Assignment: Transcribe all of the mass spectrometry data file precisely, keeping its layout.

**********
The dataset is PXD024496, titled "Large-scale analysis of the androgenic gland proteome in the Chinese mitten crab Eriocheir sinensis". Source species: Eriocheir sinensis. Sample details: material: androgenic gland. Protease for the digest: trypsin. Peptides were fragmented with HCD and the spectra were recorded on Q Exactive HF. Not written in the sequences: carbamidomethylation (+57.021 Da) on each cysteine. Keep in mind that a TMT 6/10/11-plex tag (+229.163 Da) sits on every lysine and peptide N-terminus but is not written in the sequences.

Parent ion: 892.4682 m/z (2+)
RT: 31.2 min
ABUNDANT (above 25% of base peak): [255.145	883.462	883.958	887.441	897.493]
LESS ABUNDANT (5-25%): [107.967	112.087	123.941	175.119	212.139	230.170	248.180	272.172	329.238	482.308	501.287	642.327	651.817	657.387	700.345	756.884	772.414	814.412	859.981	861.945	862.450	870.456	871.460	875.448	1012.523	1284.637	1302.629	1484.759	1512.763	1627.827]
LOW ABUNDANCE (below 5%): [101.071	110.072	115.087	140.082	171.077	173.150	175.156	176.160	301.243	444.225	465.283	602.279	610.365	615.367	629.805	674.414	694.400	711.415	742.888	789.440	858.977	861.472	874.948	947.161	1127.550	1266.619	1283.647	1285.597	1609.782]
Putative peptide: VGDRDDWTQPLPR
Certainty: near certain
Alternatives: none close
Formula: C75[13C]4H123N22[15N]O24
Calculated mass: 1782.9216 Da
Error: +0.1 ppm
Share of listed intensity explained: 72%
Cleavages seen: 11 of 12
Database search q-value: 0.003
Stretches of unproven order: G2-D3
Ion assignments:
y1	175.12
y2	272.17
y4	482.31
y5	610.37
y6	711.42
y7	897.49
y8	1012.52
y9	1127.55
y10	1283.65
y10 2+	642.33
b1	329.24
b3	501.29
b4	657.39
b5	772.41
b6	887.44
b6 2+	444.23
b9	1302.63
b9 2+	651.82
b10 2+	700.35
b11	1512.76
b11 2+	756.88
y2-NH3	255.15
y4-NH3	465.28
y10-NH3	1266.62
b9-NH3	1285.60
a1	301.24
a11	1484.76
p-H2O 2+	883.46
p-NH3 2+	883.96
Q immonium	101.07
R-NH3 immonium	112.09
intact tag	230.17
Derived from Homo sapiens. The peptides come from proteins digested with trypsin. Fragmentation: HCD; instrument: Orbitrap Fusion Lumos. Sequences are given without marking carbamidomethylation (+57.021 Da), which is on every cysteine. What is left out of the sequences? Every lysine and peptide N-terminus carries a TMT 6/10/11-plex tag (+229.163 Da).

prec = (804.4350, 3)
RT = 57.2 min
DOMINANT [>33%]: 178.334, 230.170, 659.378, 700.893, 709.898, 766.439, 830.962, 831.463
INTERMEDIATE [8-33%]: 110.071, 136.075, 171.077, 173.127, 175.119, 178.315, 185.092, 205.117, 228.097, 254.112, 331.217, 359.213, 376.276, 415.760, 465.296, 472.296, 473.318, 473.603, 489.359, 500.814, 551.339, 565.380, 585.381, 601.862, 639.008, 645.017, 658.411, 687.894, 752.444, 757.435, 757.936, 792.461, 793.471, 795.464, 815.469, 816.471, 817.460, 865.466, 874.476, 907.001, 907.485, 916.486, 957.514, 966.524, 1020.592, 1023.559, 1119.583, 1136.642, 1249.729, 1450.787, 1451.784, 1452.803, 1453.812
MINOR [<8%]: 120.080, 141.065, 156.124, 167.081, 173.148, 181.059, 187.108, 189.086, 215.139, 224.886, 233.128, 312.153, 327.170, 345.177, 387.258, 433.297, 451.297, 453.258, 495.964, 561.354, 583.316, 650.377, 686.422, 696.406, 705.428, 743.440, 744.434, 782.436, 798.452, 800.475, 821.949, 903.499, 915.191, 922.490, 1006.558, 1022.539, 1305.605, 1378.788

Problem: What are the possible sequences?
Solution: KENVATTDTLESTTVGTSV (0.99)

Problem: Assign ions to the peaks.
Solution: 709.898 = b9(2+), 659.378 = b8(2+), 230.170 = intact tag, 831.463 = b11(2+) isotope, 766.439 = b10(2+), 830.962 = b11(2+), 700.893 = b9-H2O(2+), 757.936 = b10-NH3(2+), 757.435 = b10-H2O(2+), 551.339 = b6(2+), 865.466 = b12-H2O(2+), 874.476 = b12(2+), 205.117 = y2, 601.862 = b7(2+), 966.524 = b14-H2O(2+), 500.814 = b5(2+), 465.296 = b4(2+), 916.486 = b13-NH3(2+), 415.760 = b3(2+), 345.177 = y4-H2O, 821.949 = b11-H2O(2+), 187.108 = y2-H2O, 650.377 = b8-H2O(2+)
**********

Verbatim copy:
The dataset is PXD024496, titled "Large-scale analysis of the androgenic gland proteome in the Chinese mitten crab Eriocheir sinensis". Source species: Eriocheir sinensis. Sample details: material: androgenic gland. Protease for the digest: trypsin. Peptides were fragmented with HCD and the spectra were recorded on Q Exactive HF. Not written in the sequences: carbamidomethylation (+57.021 Da) on each cysteine. Keep in mind that a TMT 6/10/11-plex tag (+229.163 Da) sits on every lysine and peptide N-terminus but is not written in the sequences.

Parent ion: 892.4682 m/z (2+)
RT: 31.2 min
ABUNDANT (above 25% of base peak): [255.145	883.462	883.958	887.441	897.493]
LESS ABUNDANT (5-25%): [107.967	112.087	123.941	175.119	212.139	230.170	248.180	272.172	329.238	482.308	501.287	642.327	651.817	657.387	700.345	756.884	772.414	814.412	859.981	861.945	862.450	870.456	871.460	875.448	1012.523	1284.637	1302.629	1484.759	1512.763	1627.827]
LOW ABUNDANCE (below 5%): [101.071	110.072	115.087	140.082	171.077	173.150	175.156	176.160	301.243	444.225	465.283	602.279	610.365	615.367	629.805	674.414	694.400	711.415	742.888	789.440	858.977	861.472	874.948	947.161	1127.550	1266.619	1283.647	1285.597	1609.782]
Putative peptide: VGDRDDWTQPLPR
Certainty: near certain
Alternatives: none close
Formula: C75[13C]4H123N22[15N]O24
Calculated mass: 1782.9216 Da
Error: +0.1 ppm
Share of listed intensity explained: 72%
Cleavages seen: 11 of 12
Database search q-value: 0.003
Stretches of unproven order: G2-D3
Ion assignments:
y1	175.12
y2	272.17
y4	482.31
y5	610.37
y6	711.42
y7	897.49
y8	1012.52
y9	1127.55
y10	1283.65
y10 2+	642.33
b1	329.24
b3	501.29
b4	657.39
b5	772.41
b6	887.44
b6 2+	444.23
b9	1302.63
b9 2+	651.82
b10 2+	700.35
b11	1512.76
b11 2+	756.88
y2-NH3	255.15
y4-NH3	465.28
y10-NH3	1266.62
b9-NH3	1285.60
a1	301.24
a11	1484.76
p-H2O 2+	883.46
p-NH3 2+	883.96
Q immonium	101.07
R-NH3 immonium	112.09
intact tag	230.17
Derived from Homo sapiens. The peptides come from proteins digested with trypsin. Fragmentation: HCD; instrument: Orbitrap Fusion Lumos. Sequences are given without marking carbamidomethylation (+57.021 Da), which is on every cysteine. What is left out of the sequences? Every lysine and peptide N-terminus carries a TMT 6/10/11-plex tag (+229.163 Da).

prec = (804.4350, 3)
RT = 57.2 min
DOMINANT [>33%]: 178.334, 230.170, 659.378, 700.893, 709.898, 766.439, 830.962, 831.463
INTERMEDIATE [8-33%]: 110.071, 136.075, 171.077, 173.127, 175.119, 178.315, 185.092, 205.117, 228.097, 254.112, 331.217, 359.213, 376.276, 415.760, 465.296, 472.296, 473.318, 473.603, 489.359, 500.814, 551.339, 565.380, 585.381, 601.862, 639.008, 645.017, 658.411, 687.894, 752.444, 757.435, 757.936, 792.461, 793.471, 795.464, 815.469, 816.471, 817.460, 865.466, 874.476, 907.001, 907.485, 916.486, 957.514, 966.524, 1020.592, 1023.559, 1119.583, 1136.642, 1249.729, 1450.787, 1451.784, 1452.803, 1453.812
MINOR [<8%]: 120.080, 141.065, 156.124, 167.081, 173.148, 181.059, 187.108, 189.086, 215.139, 224.886, 233.128, 312.153, 327.170, 345.177, 387.258, 433.297, 451.297, 453.258, 495.964, 561.354, 583.316, 650.377, 686.422, 696.406, 705.428, 743.440, 744.434, 782.436, 798.452, 800.475, 821.949, 903.499, 915.191, 922.490, 1006.558, 1022.539, 1305.605, 1378.788

Problem: What are the possible sequences?
Solution: KENVATTDTLESTTVGTSV (0.99)

Problem: Assign ions to the peaks.
Solution: 709.898 = b9(2+), 659.378 = b8(2+), 230.170 = intact tag, 831.463 = b11(2+) isotope, 766.439 = b10(2+), 830.962 = b11(2+), 700.893 = b9-H2O(2+), 757.936 = b10-NH3(2+), 757.435 = b10-H2O(2+), 551.339 = b6(2+), 865.466 = b12-H2O(2+), 874.476 = b12(2+), 205.117 = y2, 601.862 = b7(2+), 966.524 = b14-H2O(2+), 500.814 = b5(2+), 465.296 = b4(2+), 916.486 = b13-NH3(2+), 415.760 = b3(2+), 345.177 = y4-H2O, 821.949 = b11-H2O(2+), 187.108 = y2-H2O, 650.377 = b8-H2O(2+)